The attack on Yemen that killed two al-Qaeda leaders was carried out by a US military drone that was targetting the radical US-born Muslim preacher
Anwar al-Awlaki, the New York Times reported late Friday.
The Times, quoting unnamed US officials, said the attack on Thursday was part of a continuing Pentagon programme to hunt down members of Al Qaeda in the Arabian Peninsula, DPA reported.
The attack, which occurred in al-Awlaki's south-eastern home province of Shabwa, killed two men identified as brothers Musaed and Abdullah Mubarak, a source in Yemen told the German Press Agency dpa, speaking on condition of anonymity.
The brothers had been regarded as dangerous and had been involved in many acts of terrorism, according to the Yemeni Defence Ministry.
Al-Awlaki was apparently not killed, the Times reported. It was the first drone missile attack on Yemen since 2002.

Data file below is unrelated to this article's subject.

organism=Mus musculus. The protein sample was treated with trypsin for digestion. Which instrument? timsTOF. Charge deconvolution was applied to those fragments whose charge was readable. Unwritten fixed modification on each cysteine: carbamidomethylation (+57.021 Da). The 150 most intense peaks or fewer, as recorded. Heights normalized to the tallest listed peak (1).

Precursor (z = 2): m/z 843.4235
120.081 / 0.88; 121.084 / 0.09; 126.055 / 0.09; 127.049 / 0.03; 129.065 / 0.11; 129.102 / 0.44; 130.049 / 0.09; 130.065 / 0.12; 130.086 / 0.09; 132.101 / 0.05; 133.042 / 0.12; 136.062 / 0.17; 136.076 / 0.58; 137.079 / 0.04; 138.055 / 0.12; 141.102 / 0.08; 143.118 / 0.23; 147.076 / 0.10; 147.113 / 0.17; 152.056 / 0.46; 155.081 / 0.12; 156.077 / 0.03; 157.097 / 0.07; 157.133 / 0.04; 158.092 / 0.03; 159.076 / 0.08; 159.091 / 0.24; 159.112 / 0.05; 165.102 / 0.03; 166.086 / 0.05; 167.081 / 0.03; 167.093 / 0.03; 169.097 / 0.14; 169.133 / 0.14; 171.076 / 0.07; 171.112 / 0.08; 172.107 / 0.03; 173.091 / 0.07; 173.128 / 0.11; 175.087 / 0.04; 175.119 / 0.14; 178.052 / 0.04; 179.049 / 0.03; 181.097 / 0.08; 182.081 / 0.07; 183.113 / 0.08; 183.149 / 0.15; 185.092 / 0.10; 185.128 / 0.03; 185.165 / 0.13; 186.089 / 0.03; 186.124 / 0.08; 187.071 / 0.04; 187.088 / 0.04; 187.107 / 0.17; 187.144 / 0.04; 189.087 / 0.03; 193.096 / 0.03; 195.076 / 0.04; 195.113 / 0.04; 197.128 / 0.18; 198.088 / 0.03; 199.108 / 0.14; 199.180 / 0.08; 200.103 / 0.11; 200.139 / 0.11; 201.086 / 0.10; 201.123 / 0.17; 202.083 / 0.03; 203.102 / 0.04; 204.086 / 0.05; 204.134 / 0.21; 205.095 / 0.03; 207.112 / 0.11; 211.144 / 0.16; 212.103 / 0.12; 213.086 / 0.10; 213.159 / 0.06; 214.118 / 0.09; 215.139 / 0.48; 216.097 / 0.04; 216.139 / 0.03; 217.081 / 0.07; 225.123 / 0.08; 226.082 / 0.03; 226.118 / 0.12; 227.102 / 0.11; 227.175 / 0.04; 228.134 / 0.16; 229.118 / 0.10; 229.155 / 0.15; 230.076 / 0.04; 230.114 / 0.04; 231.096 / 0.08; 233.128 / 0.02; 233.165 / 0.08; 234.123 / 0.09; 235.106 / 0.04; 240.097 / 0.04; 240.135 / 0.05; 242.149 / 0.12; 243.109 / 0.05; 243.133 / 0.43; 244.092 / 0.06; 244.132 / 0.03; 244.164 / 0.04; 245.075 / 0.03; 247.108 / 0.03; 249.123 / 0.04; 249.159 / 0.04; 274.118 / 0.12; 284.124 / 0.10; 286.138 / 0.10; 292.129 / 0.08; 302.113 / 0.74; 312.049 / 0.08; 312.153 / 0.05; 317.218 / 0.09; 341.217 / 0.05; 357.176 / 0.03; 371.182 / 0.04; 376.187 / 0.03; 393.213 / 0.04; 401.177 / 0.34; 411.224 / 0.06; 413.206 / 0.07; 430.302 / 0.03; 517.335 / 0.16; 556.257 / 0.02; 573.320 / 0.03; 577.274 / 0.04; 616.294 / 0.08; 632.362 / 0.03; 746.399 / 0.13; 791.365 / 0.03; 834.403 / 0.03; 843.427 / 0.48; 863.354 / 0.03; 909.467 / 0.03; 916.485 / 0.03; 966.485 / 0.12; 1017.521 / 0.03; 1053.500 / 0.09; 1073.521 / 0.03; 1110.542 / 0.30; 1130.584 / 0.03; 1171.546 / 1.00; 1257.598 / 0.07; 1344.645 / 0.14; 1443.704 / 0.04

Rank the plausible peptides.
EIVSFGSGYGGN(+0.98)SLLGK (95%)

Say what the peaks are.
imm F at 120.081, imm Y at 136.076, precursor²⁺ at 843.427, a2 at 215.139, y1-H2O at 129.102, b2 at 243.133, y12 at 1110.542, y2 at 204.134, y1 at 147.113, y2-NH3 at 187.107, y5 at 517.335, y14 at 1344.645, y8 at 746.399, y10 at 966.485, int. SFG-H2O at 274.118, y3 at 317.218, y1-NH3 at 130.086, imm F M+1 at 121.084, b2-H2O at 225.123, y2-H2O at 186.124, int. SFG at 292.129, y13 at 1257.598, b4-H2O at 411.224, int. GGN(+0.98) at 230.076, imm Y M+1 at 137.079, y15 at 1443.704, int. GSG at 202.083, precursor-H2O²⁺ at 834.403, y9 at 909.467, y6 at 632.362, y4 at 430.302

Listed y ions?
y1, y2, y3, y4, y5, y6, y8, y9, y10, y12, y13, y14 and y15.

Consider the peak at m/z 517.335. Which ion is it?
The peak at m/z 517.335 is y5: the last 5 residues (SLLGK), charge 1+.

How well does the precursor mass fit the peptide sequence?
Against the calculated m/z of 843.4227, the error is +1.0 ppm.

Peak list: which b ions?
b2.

Al-Awlaki, whose killing has been approved by the US government even though he is an American citizen, is suspected to have played a role in the failed attempt to bomb an airliner over Detroit in December 2009 and to the shootings at Fort Hood in Texas in November 2009 that left dozens dead.
Al-Awlaki sermons - such as one in 2010 that called on Muslims to kill US citizens because they are the "devil's party" - have a wide following on the internet.
Yemeni prosecutors have charged al-Awlaki with inciting the killing of foreigners, and was at one point being tried in absentia.
On Wednesday, al-Qaeda gunmen blew up a military vehicle in the southern province of Abyan, killing four soldiers and three civilians and wounding nine others in a crowded market place.
The US has regarded Yemen as an important partner in the war on terror, with President Ali Abdullah Saleh an important part of the efforts. But weeks of protests for reform across the country and demands that the strongman Saleh step down have stirred questions about the alliance.